If the Denver Broncos struggled to put the ball in the end zone in Sunday’s Super Bowl, this year’s crop of commercials had no problem scoring with viewers' emotions.
While advertisers once leaned on bikini babes and bawdy jokes, marketers in this year’s game relied on touching messages and humorous nostalgia to garner buzz.
Take Anheuser-Busch’s (BUD) Super Bowl spots. The clear winner of the night was its “Puppy Love” ad for Budweiser, according to a CBS News panel and several Super Bowl ad rankings. The ad tugged at viewers’ emotions by showing an adorable puppy who can’t stay away from his buddy, a Clydesdale horse. The commercial starred Don Jeanes, the same actor who won over viewers in the brand’s popular 2013 Super Bowl ad “Brotherhood.”
What’s at stake is more than just a few chuckles during Super Bowl parties and a flurry of tweets and chatter about favorite ads. As the biggest TV event of the year, advertisers often spend upwards of $10 million to buy air time, produce a commercial, and promote it before and after the event. Winners are rewarded by gaining new fans — and potential customers — while the flops end up on the losing end of a massive investment.
“Super Bowl ads were once dominated by simple themes, scantily clad women and cheap laughs, but now has evolved into a platform for more complex emotions,” Carl Marci, chief science officer at the consumer research company Innerscope Research, told CBS MoneyWatch in an email. “We saw that last night. The brands that succeeded were those willing to dig into these emotions to make a personal connection.”
Social media “provides the opportunity to continue the discussion past the airing of the ads, and it gives you a greater return on your investment,” said Tom Hartman, senior vice president of sales and marketing at Networked Insights.
Budweiser’s moving “A Hero’s Welcome,” which showed a U.S. soldier's homecoming, scored as the third-most popular commercial in USA Today's ranking, and also earned an “A” from Kellogg. The company's Bud Light commercial, "Epic Night," was less of a hit.
Humorous nostalgia also produced some winning Super Bowl commercials. One surprise winner was RadioShack (RSH), which earned laughs and favorable buzz with its spot, called “The Phone Call.” In it, a RadioShack clerk is surprised to get a call from the 1980s. “They want their store back,” he tells the other clerk. A rowdy group of 1980s celebrities barges in, including Erik Estrada from “CHiPs” and the claymation California Raisins, to tear the store apart.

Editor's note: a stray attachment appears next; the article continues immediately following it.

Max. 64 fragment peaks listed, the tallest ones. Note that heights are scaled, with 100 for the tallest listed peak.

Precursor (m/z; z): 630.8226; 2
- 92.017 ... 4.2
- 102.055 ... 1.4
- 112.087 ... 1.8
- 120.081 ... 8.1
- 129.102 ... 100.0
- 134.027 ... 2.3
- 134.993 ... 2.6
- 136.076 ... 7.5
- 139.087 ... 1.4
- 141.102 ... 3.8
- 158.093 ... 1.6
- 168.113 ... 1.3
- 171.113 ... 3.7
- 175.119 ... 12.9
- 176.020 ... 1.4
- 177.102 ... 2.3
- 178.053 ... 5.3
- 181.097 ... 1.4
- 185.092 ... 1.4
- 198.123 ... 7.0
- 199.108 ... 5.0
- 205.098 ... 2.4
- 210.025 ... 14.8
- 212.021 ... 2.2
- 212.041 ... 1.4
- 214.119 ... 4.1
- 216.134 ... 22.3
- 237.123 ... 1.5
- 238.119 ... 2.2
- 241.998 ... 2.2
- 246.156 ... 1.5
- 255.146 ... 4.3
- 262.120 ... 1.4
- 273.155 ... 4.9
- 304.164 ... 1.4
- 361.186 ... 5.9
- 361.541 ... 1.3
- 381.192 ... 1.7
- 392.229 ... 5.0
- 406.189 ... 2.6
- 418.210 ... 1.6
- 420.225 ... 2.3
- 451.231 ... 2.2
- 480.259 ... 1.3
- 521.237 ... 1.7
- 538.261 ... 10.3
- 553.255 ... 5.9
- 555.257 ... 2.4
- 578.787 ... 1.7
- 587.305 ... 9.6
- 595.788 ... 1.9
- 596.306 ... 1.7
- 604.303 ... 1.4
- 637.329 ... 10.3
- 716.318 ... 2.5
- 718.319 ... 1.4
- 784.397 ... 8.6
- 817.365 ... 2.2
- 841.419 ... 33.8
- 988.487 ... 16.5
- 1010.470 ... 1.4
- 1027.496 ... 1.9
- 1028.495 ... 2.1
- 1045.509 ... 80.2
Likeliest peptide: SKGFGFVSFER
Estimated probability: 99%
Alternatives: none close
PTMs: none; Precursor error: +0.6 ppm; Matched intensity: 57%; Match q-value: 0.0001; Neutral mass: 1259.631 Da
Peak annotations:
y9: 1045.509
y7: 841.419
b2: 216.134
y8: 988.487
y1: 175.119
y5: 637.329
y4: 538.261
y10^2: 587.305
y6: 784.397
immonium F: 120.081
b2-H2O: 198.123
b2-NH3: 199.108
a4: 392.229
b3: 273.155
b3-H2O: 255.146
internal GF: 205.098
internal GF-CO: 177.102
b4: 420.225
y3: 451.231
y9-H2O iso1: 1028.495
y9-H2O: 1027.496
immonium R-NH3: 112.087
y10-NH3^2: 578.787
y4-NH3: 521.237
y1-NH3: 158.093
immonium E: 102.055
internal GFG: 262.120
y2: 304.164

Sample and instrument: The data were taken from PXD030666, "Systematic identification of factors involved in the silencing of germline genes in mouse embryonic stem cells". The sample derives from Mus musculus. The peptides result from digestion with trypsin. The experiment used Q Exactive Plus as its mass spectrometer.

RadioShack, which has been struggling to reinvent itself in the digital age, ended up as one of the most 10 discussed brands on social media, according to Networked Insights. The ad sparked more than 73,000 social media discussions, placing the retailer at No. 8, trailing Bud Light, according to the group’s social media rankings.
Another winner was the Cheerios ad from General Mills (GIS), which featured a biracial family that had been used in a 2013 ad. The original ad had sparked a racist backlash, which in turn prompted calls of support for the cereal maker. The Super Bowl ad, called “Gracie,” was “charming” and “built the imagery of the brand,” Kellogg said, giving it an “A.”
So which companies bombed with their adds in this year's Super Bowl?
GoDaddy flopped with its spot, “Bodybuilder,” which featured a crowd of stripped-down bodybuilders racing to a tanning parlor, a change from the company’s reliance on scantily clad women. The ad didn’t make the top 10 most discussed brands on social media, marking a 95 percent decrease in buzz from last year, Networked Insights found. The spot also ranked in the bottom five among USA Todays’s Ad Meter, while Kellogg gave it a “D.”
“This year they changed their tune and it just didn’t pan out,” Networked Insights lead data analyst Sean Reckwerdt said. “People expected a little bit of edge from them.”
Another loser was Sprint’s “Framily Plan” spot, which ranked in the bottom five of USA Today’s Ad Meter rankings and “didn’t really break through the Super Bowl clutter,” Kellogg noted.